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The Illuminated River project shines a light on the capital’s riverside evolution writes Sarah Gaventa

Change has always been at the heart of the Illuminated River project, which is transforming our perceptions of the Thames and, more importantly, the bridges that cross it in central London.

Illuminated River is a long-term free art installation, supported by the Mayor, which transforms the capital at night with an orchestrated series of light works that currently includes nine bridges. In spring 2021, the original four bridges were joined by another five in the political and cultural centre of London, from London Bridge to Lambeth Bridge. The project’s subtly moving sequences of LED light symbolically unify London’s Thames bridges, drawing inspiration from the spirit of the river and from the architectural and engineering heritage of its bridges.

The artwork is created by internationally renowned New York-based artist Leo Villareal, working with London-based project architects Lifschutz Davidson Sandilands. It draws attention to the bridges across the Thames and brings to life aspects of the city after dark.

Programming his artwork on site like a plein air painter, Villareal’s light compositions mimic the ever-changing movement of the river, using shifting hues drawn from the London sky at sunset and by moonlight. The artist takes inspiration from the natural and social activity of the Thames; boats and barges moving people and cargo, the traffic surrounding the bridges, and the ebb and flow of the tides. Translating this atmosphere using custom created software, Villareal’s patterns are organic and ever- evolving, never repeating or resolving into a single image. Once the nine bridges are all complete, the artwork will be 3.2 miles in length, making it the longest public art project in the world, seen more than 90 million times in a normal year.

Led by the Illuminated River Foundation, the project involves a unique and long- lasting collaboration of statutory bodies, local authorities and communities. The artwork is the result of one of the most detailed and extensive pan-London planning processes the capital has ever seen, involving five different bridge owners and spanning seven boroughs and two UNESCO World Heritage Sites in the Tower of London and the Palace of Westminster. It has been developed in consultation and collaboration with over 50 organisations on and around the river, and seven local authorities from whom 30 planning permissions and 18 listed building consents have been granted. Unlike HS2 or Tideway, this was achieved without the benefit of an Act of Parliament!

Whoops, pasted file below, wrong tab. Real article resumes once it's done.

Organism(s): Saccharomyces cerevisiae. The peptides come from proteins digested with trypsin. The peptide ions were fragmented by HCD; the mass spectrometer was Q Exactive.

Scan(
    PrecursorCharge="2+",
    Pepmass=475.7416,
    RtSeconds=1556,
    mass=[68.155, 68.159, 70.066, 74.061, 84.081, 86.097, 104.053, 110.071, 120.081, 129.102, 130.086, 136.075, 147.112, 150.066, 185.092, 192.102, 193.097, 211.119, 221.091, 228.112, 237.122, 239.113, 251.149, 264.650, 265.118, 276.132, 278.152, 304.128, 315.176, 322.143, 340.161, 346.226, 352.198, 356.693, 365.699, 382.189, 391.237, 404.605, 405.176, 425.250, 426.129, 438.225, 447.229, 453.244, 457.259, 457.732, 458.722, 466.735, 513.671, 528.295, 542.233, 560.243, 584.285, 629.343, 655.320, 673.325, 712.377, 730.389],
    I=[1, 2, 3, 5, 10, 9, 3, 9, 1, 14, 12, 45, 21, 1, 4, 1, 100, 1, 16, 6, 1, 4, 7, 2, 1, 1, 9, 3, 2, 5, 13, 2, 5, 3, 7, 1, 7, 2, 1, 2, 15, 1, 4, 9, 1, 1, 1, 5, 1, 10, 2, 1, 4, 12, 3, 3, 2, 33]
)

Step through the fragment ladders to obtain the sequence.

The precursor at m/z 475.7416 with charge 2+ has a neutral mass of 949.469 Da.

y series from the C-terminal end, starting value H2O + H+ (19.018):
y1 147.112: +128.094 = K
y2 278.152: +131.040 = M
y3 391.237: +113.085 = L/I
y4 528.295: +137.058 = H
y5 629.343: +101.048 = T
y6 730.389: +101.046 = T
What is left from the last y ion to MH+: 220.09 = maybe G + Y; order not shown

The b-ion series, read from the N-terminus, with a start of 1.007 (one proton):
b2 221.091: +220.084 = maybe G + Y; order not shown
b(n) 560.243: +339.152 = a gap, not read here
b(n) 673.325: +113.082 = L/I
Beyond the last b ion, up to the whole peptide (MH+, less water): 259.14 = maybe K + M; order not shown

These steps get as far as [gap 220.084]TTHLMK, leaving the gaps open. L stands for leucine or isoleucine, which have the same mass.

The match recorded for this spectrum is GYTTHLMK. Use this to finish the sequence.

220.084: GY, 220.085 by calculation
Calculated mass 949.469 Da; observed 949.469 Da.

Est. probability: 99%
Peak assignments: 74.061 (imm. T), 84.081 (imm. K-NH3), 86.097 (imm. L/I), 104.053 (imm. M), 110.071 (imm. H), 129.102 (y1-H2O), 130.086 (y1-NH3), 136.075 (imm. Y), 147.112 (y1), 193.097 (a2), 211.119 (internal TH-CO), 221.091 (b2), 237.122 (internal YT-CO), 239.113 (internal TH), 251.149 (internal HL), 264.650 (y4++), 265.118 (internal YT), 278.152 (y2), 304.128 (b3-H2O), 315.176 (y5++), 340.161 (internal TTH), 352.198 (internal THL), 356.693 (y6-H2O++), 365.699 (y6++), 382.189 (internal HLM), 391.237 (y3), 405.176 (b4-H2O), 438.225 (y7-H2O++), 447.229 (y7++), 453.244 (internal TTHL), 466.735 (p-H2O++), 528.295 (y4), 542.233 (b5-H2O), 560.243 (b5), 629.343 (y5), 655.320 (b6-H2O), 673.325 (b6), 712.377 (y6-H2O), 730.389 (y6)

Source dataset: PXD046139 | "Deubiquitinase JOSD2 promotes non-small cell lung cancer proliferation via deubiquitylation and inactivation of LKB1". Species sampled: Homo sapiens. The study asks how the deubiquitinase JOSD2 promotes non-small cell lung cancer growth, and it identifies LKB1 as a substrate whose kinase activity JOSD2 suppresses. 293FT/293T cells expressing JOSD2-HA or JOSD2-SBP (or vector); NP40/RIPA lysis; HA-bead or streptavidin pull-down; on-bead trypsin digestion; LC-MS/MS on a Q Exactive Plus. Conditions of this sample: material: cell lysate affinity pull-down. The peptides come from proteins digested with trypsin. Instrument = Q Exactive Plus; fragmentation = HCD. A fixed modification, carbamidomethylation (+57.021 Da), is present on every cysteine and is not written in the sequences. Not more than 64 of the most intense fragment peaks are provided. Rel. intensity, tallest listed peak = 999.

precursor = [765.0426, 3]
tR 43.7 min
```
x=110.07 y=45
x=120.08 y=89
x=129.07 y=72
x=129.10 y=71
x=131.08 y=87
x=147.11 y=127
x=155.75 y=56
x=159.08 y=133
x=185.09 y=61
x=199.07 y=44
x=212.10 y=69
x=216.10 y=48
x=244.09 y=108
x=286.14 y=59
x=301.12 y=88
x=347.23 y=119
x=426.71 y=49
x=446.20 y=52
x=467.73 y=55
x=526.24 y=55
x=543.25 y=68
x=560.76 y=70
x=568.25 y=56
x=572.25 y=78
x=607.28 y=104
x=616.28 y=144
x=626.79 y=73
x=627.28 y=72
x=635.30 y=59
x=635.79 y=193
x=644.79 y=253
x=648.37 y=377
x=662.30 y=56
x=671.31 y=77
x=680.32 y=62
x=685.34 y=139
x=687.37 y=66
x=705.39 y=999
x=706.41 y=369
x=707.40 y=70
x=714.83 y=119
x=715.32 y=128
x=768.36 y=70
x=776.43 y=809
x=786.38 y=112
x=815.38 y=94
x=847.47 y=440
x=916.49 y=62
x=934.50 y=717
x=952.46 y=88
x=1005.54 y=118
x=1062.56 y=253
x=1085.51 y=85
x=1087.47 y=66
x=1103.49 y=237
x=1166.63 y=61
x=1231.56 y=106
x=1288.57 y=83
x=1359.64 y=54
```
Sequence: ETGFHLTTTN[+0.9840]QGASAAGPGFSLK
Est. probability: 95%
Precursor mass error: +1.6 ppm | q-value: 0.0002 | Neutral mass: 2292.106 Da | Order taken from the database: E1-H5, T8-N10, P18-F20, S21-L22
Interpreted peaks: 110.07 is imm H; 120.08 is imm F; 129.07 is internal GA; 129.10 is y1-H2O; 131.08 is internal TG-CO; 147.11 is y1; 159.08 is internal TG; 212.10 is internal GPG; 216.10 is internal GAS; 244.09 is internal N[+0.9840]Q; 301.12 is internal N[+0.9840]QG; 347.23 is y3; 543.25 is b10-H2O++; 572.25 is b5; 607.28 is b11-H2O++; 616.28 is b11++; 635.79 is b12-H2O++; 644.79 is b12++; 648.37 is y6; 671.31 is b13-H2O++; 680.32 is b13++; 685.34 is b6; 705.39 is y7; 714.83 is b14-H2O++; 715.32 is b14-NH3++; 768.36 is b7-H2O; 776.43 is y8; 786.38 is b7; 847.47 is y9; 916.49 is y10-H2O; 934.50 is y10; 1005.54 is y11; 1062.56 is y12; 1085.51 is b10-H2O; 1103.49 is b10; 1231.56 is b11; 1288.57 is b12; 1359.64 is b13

We hope the project will enrich the experience of travelling along and across the river at night and encourage Londoners and visitors to use the river – currently the city’s most under-used artery - as a means of transport, as commuting tends to decrease dramatically after dark. We were very surprised by research that showed how many children in London have never been on, or even seen the Thames. In Westminster alone, one child in ten has never seen it and low-income families do not visit it. This is partly because, though the Thames is London’s biggest public space by far, it cannot be accessed for free. To address this, we set up the cheapest boat tours possible, which are the same price as commuting, and offered free ones for local communities, which may only be a few streets back from the Thames but no longer feel connected to it.